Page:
July 31, 2020
As the COVID-19 pandemic has spread, it’s become clear certain populations are particularly at risk—including those serving sentences in prisons and jails. The virus has torn through correctional and detention centers across the U.S., with more than 78,000 incarcerated people testing positive for COVID-19 as of July 28, according to the Marshall Project’s data report.
“Prisons are just the worst possible environment if we are trying to reduce infectious disease,” Zinzi Bailey told SciFri earlier this week on the phone. She is a social epidemiologist at the University of Miami and a principal investigator of the COVID Prison Project, which tracks and analyzes coronavirus data in U.S. correctional facilities. “A lot of people would argue that the conditions are inhumane.” Disease outbreaks have swept through prisons in the past, often due to poor living conditions and limited access to proper health care, Bailey explains. Hepatitis, tuberculosis, and HIV are just a few of the diseases that have historically hit inmates hard.
Now, the incarcerated, correctional officers, and staff members are battling COVID-19. Detention centers are notoriously overcrowded, making it easy for the virus to spread. The cramped, dormitory-style living conditions, shared spaces, and infrequent sanitation can contribute to increased risk of exposure and infection. In Ohio, for example, the prison system is at 130% capacity, making it “basically impossible” to socially distance inmates, Paige Pfleger, health reporter at WOSU in Columbus, Ohio, told SciFri on the phone last week.
Yet incarcerated people living in these conditions have little to no access to protection. Some have resorted to making face coverings out of shirts and boxer shorts. At the beginning of the pandemic, some correctional officers in Arizona prisons were not allowed to wear masks.
“Correctional officers were originally told that if they did wear masks, it would scare inmates—that they’re going to think, ‘Oh my gosh, this is a really serious virus,’” says Jimmy Jenkins, senior field correspondent and criminal justice reporter at KJZZ in Phoenix, Arizona. “I got letters from all these inmates saying they were scared of dying.”
Access to testing among the incarcerated population has also varied state to state. Ohio conducted mass tests in some of the facilities in April, but have been unable to retest in order to track community spread, says Pfleger. In Arizona, inmates are reporting that “only the sickest of the sick are actually getting tested,” says Jenkins.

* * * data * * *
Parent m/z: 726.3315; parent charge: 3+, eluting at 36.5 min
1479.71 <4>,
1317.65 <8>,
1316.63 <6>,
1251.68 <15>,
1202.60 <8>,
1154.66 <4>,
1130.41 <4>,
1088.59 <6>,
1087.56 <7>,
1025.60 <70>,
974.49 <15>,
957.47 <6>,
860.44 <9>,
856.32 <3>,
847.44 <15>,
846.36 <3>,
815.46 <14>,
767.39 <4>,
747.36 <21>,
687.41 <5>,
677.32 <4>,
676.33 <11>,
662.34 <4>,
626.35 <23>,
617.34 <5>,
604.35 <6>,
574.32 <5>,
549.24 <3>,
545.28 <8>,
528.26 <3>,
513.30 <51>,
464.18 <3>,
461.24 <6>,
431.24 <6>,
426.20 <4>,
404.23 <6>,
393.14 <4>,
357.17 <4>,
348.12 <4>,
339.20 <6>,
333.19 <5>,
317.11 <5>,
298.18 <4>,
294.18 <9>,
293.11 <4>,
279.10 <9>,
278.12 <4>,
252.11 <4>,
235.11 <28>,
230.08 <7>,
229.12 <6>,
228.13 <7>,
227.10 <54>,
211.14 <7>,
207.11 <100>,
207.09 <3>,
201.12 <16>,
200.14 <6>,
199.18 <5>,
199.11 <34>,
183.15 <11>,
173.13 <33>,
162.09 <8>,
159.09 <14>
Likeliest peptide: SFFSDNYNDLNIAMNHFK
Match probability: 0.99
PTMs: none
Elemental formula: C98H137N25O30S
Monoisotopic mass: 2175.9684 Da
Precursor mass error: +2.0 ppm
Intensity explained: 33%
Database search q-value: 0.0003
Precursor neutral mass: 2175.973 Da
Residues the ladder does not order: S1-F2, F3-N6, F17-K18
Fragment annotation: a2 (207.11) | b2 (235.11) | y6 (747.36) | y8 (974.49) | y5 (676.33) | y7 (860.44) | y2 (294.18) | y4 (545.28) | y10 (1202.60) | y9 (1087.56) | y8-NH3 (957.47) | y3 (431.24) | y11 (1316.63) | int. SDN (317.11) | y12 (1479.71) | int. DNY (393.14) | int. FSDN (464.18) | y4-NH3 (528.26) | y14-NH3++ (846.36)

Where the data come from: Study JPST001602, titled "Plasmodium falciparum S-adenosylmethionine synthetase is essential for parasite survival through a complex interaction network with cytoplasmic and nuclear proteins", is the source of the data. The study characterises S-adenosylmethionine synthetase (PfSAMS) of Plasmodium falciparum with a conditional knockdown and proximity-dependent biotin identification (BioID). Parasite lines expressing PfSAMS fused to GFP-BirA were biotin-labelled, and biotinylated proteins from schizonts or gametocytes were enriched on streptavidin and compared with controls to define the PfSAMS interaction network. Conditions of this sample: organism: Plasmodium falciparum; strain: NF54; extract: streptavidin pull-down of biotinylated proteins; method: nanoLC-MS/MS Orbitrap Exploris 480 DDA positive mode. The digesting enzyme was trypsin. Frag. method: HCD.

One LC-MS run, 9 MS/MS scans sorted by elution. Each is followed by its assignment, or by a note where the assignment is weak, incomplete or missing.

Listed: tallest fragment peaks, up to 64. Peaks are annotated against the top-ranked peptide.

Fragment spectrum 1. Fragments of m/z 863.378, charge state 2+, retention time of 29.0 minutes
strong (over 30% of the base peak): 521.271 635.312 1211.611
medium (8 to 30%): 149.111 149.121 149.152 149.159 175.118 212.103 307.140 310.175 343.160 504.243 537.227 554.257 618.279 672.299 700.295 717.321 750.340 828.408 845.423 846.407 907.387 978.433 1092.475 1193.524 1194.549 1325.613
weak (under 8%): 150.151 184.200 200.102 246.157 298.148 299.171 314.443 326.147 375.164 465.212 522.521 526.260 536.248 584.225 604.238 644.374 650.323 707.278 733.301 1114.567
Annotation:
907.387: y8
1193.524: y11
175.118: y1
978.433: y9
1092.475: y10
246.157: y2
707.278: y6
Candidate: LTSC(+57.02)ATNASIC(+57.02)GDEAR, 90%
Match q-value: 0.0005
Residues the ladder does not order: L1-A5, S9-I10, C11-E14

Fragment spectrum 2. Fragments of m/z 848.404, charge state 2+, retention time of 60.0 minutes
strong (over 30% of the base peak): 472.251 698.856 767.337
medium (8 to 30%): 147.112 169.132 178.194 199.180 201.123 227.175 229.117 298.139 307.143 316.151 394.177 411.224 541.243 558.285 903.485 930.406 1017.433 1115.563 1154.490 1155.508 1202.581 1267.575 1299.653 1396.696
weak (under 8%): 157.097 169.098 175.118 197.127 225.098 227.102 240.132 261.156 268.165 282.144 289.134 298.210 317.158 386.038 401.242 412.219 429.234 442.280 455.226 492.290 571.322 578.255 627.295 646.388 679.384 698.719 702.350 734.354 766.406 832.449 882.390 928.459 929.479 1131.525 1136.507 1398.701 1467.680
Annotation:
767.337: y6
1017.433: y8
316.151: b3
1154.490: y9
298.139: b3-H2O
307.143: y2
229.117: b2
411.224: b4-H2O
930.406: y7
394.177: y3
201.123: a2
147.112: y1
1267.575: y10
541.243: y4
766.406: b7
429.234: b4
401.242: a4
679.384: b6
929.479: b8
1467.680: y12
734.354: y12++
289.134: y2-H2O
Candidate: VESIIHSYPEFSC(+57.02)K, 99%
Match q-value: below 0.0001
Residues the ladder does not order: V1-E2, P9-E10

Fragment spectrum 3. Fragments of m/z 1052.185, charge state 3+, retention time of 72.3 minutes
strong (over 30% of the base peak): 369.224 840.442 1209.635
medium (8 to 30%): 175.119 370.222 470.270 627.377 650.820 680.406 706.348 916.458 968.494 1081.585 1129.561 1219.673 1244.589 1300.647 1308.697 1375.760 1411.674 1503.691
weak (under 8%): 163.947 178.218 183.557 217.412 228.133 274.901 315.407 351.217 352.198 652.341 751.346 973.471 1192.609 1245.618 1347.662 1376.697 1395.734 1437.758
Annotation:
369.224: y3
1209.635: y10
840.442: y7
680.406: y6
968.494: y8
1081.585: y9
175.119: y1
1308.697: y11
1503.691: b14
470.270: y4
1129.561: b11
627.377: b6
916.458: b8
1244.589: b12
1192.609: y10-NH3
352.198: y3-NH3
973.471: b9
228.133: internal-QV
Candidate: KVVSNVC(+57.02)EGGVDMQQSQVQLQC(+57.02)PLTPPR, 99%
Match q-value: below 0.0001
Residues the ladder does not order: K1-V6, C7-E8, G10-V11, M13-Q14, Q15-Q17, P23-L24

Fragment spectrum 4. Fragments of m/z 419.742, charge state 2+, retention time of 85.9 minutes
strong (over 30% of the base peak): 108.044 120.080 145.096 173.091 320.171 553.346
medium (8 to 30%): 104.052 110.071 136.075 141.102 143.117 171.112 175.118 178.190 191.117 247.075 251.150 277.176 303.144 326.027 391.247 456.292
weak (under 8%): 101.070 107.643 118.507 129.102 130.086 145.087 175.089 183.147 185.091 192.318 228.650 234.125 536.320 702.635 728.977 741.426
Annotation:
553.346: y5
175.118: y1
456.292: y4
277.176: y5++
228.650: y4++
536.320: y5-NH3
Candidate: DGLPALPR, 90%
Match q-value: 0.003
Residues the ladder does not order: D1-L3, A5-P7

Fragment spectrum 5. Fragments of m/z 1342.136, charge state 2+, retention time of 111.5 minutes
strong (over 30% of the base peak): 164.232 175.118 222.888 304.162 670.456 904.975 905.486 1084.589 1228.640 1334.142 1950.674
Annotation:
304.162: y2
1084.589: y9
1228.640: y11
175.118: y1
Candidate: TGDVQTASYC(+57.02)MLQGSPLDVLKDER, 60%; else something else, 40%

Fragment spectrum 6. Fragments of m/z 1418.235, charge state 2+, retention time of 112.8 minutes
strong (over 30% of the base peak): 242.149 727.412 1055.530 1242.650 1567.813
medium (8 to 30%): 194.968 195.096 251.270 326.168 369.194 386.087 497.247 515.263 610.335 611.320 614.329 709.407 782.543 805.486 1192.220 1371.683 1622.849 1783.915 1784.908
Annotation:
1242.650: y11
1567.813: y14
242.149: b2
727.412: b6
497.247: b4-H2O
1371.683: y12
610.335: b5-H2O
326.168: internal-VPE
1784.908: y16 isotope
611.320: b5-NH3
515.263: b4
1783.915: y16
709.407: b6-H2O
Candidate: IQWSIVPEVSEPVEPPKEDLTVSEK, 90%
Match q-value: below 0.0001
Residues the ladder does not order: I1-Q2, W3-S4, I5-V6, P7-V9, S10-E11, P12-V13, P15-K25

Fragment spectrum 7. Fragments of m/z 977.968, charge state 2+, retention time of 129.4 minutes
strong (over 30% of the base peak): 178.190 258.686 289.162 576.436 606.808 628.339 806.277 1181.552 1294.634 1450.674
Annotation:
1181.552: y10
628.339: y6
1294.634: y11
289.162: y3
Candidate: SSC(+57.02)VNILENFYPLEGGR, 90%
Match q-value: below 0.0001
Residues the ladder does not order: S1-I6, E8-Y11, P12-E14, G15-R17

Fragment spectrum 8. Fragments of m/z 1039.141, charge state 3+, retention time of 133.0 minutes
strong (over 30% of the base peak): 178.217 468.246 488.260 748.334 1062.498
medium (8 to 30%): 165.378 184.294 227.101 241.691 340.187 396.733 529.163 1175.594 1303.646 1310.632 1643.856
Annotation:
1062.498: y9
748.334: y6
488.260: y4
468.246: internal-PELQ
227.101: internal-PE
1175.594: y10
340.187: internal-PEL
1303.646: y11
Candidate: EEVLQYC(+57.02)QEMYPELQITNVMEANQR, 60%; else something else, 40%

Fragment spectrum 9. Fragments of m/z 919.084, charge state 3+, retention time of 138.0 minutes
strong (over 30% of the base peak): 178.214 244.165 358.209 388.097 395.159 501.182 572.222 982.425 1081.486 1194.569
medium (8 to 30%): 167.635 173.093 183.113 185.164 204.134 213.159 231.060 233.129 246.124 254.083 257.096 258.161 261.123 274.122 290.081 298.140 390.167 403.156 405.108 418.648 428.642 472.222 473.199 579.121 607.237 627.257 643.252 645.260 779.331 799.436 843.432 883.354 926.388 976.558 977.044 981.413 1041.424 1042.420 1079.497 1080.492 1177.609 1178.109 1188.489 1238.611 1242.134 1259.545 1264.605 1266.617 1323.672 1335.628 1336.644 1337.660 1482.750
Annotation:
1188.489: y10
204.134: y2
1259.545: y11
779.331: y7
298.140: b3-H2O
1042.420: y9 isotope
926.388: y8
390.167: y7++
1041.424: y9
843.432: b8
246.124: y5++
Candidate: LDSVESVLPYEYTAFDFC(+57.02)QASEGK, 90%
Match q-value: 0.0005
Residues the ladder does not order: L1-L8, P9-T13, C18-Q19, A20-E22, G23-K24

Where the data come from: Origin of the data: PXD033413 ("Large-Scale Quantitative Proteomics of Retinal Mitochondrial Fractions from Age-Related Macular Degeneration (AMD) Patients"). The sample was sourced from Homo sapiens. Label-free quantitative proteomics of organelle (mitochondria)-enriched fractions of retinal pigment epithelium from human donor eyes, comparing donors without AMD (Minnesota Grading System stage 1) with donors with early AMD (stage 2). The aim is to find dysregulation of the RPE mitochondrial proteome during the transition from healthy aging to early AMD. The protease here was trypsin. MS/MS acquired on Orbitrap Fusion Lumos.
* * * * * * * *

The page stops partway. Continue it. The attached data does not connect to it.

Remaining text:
Coronavirus outbreaks in prisons often spill over into the rest of the community. Contract workers and correctional officers coming in and out of detention facilities can cause further spread of the virus. This is concerning, particularly in Black, Latino, and Native American communities with an already increased risk of contracting the disease.
“We believe that there’s going to be a connection between the communities of color that are around prisons, and the prisons themselves,” says John Eason, an assistant professor of sociology at the University of Wisconsin-Madison, who spoke to Science Friday over the phone earlier in the week. In an ongoing study with the Dane County Criminal Justice Council, “we’re going to be able to parse that out to see the role of corrections officers.” He suspects they may find officers are “basically incubators—or vectors between communities and the prisons that they work in.”
The inmates are like “guinea pigs,” says Zinzi Bailey. “It’s like an experiment, and we are letting it run its course in these prisons,” she says—but one without an ethical review. “What is being made clear through this pandemic is the United States’ reliance on incarceration makes us more vulnerable to pandemics like this.”
Paige Pfleger and Jimmy Jenkins tell us more about how their states are responding to coronavirus outbreaks in prisons. Then, social epidemiologist Zinzi Bailey provides a closer look at the trends in American prisons—and what COVID-19 is revealing about public health in these systems.
We didn’t always understand the basic science of where babies come from. Theories abounded, but until the 19th century, there was little understanding of how exactly pregnancy occurred, or even how much each parent actually contributed to the reproductive process.
In 1677, a Dutch scientist named Antonie van Leeuwenhoek peered into a microscope and observed, for the first time in recorded history, the side-to-side swimming of tiny sperm cells. He wrote they looked like “an eel swimming in water.” At the time, van Leeuwenhoek thought those cells were tiny worms—maybe even parasites. It took several hundred more years before scientists understood even the crude theory of reproduction as most of us are taught: That a sperm and an egg cell combine inside the fallopian tubes.